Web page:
Life can be rough at times.  I thought about the different trials of my past and possible challenges in the future and remembered that Christians have the hope and comfort of the promise found in 2 Corinthians 12:9, “My grace is sufficient for thee: for my strength is made perfect in weakness.  Most gladly therefore will I rather glory in my infirmities, that the power of Christ may rest upon me.  Therefore I take pleasure in infirmities, in reproaches, in necessities, in persecutions, in distresses for Christ’s sake: for when I am weak, then am I strong” (KJV).  Perhaps the bristlecone pine is a reminder that through God’s grace we can continue to move ahead in life even among crippling ordeals by praying and feeding the inner man with God’s Word.

Second, these tough trees reminded me what it means to be patient.  Not only do they live on in spite of harsh conditions, but the ones that grow at the highest elevation also grow slowly.  They do not hurry.  In some years the circumstances are so severe they don’t even add a growth ring to their wood.  Such careful growth makes their timber very dense and resistant to insects, fungi, rot, and eroding terrain.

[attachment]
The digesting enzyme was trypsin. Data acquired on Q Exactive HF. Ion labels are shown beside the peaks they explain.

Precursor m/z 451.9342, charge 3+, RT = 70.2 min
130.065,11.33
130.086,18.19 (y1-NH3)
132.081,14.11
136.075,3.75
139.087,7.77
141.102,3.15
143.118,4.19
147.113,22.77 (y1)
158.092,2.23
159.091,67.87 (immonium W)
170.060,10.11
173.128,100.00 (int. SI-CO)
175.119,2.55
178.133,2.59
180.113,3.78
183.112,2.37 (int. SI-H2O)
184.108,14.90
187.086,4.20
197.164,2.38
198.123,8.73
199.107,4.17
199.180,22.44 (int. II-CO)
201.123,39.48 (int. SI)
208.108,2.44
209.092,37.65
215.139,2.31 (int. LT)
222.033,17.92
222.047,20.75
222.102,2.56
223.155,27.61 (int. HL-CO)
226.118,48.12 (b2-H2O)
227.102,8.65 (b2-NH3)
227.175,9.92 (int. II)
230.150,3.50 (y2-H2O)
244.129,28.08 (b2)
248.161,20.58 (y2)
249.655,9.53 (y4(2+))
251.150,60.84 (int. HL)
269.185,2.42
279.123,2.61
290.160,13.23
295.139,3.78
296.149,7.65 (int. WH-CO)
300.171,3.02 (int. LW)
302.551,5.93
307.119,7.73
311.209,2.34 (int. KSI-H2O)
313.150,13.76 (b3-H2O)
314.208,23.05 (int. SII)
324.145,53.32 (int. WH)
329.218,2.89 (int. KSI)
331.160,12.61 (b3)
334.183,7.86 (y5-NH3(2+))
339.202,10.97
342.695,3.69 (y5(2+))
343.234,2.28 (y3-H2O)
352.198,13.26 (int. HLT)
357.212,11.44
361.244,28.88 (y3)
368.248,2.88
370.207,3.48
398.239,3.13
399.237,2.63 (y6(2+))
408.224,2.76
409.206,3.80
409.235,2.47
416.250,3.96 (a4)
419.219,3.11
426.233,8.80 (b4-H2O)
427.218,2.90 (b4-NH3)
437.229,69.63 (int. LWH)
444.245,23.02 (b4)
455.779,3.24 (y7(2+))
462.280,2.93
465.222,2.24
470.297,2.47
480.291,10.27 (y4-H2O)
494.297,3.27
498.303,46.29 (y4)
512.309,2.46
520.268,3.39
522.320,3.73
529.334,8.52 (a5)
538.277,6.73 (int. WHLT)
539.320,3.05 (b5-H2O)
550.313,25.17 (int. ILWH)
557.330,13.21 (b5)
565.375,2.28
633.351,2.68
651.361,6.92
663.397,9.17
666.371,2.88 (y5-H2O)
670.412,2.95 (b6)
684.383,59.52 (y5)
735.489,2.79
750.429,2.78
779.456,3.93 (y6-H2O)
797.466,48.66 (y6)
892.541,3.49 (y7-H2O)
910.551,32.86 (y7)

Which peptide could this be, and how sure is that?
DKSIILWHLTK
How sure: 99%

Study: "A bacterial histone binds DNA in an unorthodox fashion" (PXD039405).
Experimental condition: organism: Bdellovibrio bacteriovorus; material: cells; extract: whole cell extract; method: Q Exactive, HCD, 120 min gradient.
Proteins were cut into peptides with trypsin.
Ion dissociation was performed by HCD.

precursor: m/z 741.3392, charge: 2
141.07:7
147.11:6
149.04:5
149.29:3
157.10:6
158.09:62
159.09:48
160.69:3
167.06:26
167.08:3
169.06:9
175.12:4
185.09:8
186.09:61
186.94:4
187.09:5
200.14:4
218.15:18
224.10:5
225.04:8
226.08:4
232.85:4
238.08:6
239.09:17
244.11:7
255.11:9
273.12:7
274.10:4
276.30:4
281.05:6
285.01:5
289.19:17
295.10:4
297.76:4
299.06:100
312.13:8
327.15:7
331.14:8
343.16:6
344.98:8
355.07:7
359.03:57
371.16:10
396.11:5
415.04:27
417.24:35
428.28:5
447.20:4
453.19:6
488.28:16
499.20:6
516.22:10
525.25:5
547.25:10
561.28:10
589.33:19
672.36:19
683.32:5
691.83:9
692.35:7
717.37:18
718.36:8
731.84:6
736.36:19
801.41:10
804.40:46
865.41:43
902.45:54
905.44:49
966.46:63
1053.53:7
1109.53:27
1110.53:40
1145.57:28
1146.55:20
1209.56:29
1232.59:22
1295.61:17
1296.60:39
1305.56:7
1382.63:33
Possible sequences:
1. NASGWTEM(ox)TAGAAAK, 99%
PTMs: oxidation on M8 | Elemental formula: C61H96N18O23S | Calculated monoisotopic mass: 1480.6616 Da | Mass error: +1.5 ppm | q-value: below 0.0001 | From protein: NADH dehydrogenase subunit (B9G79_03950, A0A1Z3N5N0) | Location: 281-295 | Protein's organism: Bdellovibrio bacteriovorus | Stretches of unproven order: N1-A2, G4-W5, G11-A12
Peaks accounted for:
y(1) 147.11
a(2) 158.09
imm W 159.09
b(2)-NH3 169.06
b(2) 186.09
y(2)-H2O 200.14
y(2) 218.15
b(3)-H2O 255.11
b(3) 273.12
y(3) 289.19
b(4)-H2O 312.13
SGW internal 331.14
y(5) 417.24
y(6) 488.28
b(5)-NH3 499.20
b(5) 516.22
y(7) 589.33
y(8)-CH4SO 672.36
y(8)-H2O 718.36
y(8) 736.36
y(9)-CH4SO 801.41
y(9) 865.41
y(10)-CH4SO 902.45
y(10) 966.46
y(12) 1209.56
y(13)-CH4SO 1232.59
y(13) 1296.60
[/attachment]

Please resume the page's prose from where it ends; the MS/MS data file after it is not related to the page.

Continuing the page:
James 1:3, 4 tells us, “Knowing this, that the trying of your faith worketh patience.  But let patience have her perfect work, that ye may be perfect and entire, wanting nothing” (KJV).  I found it inspiring to learn that the trees that grow in the harshest conditions are the ones that live the longest.  For them God determined it was advantageous to be patient and persevere.

My time in this surreal, summit garden ended too soon.  The hike back down the mountain awaited me, and I had no choice but to leave this exquisitely ancient place and the spiritual pinnacle it affords.  In gratitude and humility I joined the psalmist when he said, “I have considered the days of old, the years of ancient times” (Psalm 77:5, KJV), and I will remain blessed.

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Glenda Brehm writes from Schell City, Missouri, where she ponders the wonders of God’s creation and develops stories for readers of all ages.
Photos courtesy of the National Park Service